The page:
As victims of domestic abuse, we stay under the threat of violence longer than would someone who isn’t abused. I remember reading that over time, an abuse victim learns to tolerate the threat of violence because the abuser’s threatening behavior escalates slowly.1 Like the frog placed in a pan of cold water and not noticing as the water heats to boiling. Before the frog knows it, she’s dead. Boiled to death in the pan of water she thought was safe.
Below is an excerpt of my book describing the night my marriage ended. When I wrote it, I’ve understood for about a year that he abuses me. I’ve become aware of the signs that the verbal abuse is about to escalate (something I didn’t pay attention to before). I even recognize the threat of violence. That comes after he snaps his belt and as I realize my heart is pounding.
The excerpt starts with verbal and emotional abuse, quiet and threatening. He then begins pacing with his belt in his hand, snapping it at my cats who he hates merely because I love them.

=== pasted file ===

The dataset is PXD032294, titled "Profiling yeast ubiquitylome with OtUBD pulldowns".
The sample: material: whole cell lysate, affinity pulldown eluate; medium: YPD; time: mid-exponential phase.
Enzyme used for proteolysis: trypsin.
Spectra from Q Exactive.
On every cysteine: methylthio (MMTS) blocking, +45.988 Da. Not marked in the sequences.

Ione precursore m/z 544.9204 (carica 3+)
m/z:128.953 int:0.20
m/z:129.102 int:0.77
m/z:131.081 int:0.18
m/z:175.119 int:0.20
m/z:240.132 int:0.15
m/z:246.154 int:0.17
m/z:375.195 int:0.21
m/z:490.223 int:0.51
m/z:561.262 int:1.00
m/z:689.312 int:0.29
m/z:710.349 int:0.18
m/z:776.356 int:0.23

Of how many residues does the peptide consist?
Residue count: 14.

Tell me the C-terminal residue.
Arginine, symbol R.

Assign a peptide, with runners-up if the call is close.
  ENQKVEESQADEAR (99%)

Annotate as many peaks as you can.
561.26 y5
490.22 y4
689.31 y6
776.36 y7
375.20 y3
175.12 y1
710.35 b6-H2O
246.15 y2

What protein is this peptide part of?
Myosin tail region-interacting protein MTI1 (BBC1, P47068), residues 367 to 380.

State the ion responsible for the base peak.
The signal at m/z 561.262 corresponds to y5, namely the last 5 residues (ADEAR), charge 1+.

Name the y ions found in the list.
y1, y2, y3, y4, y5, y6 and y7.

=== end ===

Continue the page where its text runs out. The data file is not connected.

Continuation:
After writing the last “Smack” on this page, I drove away from the house to stop my heart from failing, to hopefully make it through to tomorrow without more fear. When I came home a couple of hours later, he hadn’t passed out as I’d assumed. He was right there, at the door, popping up out of the darkness, big and angry. The physical violence followed, and the rest of the story is on another page.
How the Threat of Violence Began That Day
He tells me that I am twisted and sick, and that I am doing the same thing to my kids. He’s now on the couch, muttering. I cannot hear his words, but they’re hostile.
My heart is beating quickly because I recognize the signs, but there is no way to get out from under them. We are here. Together.
He’s walking around threatening the cats with a belt.
I wish I wasn’t afraid to go to bed. Doing so requires me to walk past him.
He wishes I would disappear. Life would be so much easier for him if I were dead and gone. I’m afraid dying is easier than living, but I know that I will continue to do the hard thing because the easy thing abandons the children I love.
He’s smacking the belt in the other room. Smack. Smack. Smack.